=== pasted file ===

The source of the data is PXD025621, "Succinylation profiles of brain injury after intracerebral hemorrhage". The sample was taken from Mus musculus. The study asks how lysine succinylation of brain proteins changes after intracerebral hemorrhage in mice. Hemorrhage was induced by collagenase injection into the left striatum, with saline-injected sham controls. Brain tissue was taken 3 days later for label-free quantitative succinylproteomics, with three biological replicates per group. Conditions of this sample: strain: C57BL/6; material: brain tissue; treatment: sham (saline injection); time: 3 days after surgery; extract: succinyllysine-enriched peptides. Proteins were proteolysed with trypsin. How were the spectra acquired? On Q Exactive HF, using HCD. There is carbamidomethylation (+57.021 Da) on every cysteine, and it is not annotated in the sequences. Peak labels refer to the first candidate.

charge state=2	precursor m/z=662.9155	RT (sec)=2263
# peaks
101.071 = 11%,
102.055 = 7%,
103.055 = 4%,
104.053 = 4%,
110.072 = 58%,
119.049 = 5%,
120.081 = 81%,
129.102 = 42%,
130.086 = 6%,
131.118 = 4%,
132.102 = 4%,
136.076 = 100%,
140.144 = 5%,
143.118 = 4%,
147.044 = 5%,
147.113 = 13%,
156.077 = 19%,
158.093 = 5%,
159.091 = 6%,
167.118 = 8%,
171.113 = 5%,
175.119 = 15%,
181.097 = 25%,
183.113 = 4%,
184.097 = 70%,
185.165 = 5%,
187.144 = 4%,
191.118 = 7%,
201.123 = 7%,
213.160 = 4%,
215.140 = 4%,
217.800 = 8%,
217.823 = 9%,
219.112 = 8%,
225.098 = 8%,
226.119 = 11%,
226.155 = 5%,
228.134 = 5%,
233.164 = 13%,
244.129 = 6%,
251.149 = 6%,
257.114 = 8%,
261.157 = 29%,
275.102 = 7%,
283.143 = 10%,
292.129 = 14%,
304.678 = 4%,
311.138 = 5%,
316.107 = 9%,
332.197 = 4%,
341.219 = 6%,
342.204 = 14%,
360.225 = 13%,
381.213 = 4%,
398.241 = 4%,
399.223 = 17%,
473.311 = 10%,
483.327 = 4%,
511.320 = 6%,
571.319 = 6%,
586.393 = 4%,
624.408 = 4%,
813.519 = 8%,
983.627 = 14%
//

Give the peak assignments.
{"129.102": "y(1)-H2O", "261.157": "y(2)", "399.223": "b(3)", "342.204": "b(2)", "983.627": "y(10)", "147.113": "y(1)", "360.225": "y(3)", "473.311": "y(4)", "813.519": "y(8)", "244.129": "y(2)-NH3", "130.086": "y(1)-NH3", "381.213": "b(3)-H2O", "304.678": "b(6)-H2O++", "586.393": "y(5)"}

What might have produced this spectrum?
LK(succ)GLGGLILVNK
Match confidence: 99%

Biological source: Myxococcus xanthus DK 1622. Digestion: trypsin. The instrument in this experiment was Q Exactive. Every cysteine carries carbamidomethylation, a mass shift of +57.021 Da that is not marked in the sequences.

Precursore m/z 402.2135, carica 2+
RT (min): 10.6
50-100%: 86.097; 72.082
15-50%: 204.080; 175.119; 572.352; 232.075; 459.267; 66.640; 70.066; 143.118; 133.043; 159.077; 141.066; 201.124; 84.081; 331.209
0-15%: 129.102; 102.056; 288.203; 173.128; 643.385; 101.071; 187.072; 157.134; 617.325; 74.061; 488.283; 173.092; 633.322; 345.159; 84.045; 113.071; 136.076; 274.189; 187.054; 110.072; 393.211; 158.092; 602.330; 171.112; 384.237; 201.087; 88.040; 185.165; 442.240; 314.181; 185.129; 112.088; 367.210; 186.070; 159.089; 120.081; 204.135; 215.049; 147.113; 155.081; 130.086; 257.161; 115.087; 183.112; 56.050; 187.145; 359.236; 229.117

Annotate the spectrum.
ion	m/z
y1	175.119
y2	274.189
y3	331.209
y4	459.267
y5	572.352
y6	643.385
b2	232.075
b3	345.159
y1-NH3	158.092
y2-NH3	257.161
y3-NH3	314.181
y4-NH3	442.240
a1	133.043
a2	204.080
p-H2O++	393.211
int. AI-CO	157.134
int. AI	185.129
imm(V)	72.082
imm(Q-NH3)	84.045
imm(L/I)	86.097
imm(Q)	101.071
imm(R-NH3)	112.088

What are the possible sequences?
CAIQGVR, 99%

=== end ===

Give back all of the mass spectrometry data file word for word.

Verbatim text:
The source of the data is PXD025621, "Succinylation profiles of brain injury after intracerebral hemorrhage". The sample was taken from Mus musculus. The study asks how lysine succinylation of brain proteins changes after intracerebral hemorrhage in mice. Hemorrhage was induced by collagenase injection into the left striatum, with saline-injected sham controls. Brain tissue was taken 3 days later for label-free quantitative succinylproteomics, with three biological replicates per group. Conditions of this sample: strain: C57BL/6; material: brain tissue; treatment: sham (saline injection); time: 3 days after surgery; extract: succinyllysine-enriched peptides. Proteins were proteolysed with trypsin. How were the spectra acquired? On Q Exactive HF, using HCD. There is carbamidomethylation (+57.021 Da) on every cysteine, and it is not annotated in the sequences. Peak labels refer to the first candidate.

charge state=2	precursor m/z=662.9155	RT (sec)=2263
# peaks
101.071 = 11%,
102.055 = 7%,
103.055 = 4%,
104.053 = 4%,
110.072 = 58%,
119.049 = 5%,
120.081 = 81%,
129.102 = 42%,
130.086 = 6%,
131.118 = 4%,
132.102 = 4%,
136.076 = 100%,
140.144 = 5%,
143.118 = 4%,
147.044 = 5%,
147.113 = 13%,
156.077 = 19%,
158.093 = 5%,
159.091 = 6%,
167.118 = 8%,
171.113 = 5%,
175.119 = 15%,
181.097 = 25%,
183.113 = 4%,
184.097 = 70%,
185.165 = 5%,
187.144 = 4%,
191.118 = 7%,
201.123 = 7%,
213.160 = 4%,
215.140 = 4%,
217.800 = 8%,
217.823 = 9%,
219.112 = 8%,
225.098 = 8%,
226.119 = 11%,
226.155 = 5%,
228.134 = 5%,
233.164 = 13%,
244.129 = 6%,
251.149 = 6%,
257.114 = 8%,
261.157 = 29%,
275.102 = 7%,
283.143 = 10%,
292.129 = 14%,
304.678 = 4%,
311.138 = 5%,
316.107 = 9%,
332.197 = 4%,
341.219 = 6%,
342.204 = 14%,
360.225 = 13%,
381.213 = 4%,
398.241 = 4%,
399.223 = 17%,
473.311 = 10%,
483.327 = 4%,
511.320 = 6%,
571.319 = 6%,
586.393 = 4%,
624.408 = 4%,
813.519 = 8%,
983.627 = 14%
//

Give the peak assignments.
{"129.102": "y(1)-H2O", "261.157": "y(2)", "399.223": "b(3)", "342.204": "b(2)", "983.627": "y(10)", "147.113": "y(1)", "360.225": "y(3)", "473.311": "y(4)", "813.519": "y(8)", "244.129": "y(2)-NH3", "130.086": "y(1)-NH3", "381.213": "b(3)-H2O", "304.678": "b(6)-H2O++", "586.393": "y(5)"}

What might have produced this spectrum?
LK(succ)GLGGLILVNK
Match confidence: 99%

Biological source: Myxococcus xanthus DK 1622. Digestion: trypsin. The instrument in this experiment was Q Exactive. Every cysteine carries carbamidomethylation, a mass shift of +57.021 Da that is not marked in the sequences.

Precursore m/z 402.2135, carica 2+
RT (min): 10.6
50-100%: 86.097; 72.082
15-50%: 204.080; 175.119; 572.352; 232.075; 459.267; 66.640; 70.066; 143.118; 133.043; 159.077; 141.066; 201.124; 84.081; 331.209
0-15%: 129.102; 102.056; 288.203; 173.128; 643.385; 101.071; 187.072; 157.134; 617.325; 74.061; 488.283; 173.092; 633.322; 345.159; 84.045; 113.071; 136.076; 274.189; 187.054; 110.072; 393.211; 158.092; 602.330; 171.112; 384.237; 201.087; 88.040; 185.165; 442.240; 314.181; 185.129; 112.088; 367.210; 186.070; 159.089; 120.081; 204.135; 215.049; 147.113; 155.081; 130.086; 257.161; 115.087; 183.112; 56.050; 187.145; 359.236; 229.117

Annotate the spectrum.
ion	m/z
y1	175.119
y2	274.189
y3	331.209
y4	459.267
y5	572.352
y6	643.385
b2	232.075
b3	345.159
y1-NH3	158.092
y2-NH3	257.161
y3-NH3	314.181
y4-NH3	442.240
a1	133.043
a2	204.080
p-H2O++	393.211
int. AI-CO	157.134
int. AI	185.129
imm(V)	72.082
imm(Q-NH3)	84.045
imm(L/I)	86.097
imm(Q)	101.071
imm(R-NH3)	112.088

What are the possible sequences?
CAIQGVR, 99%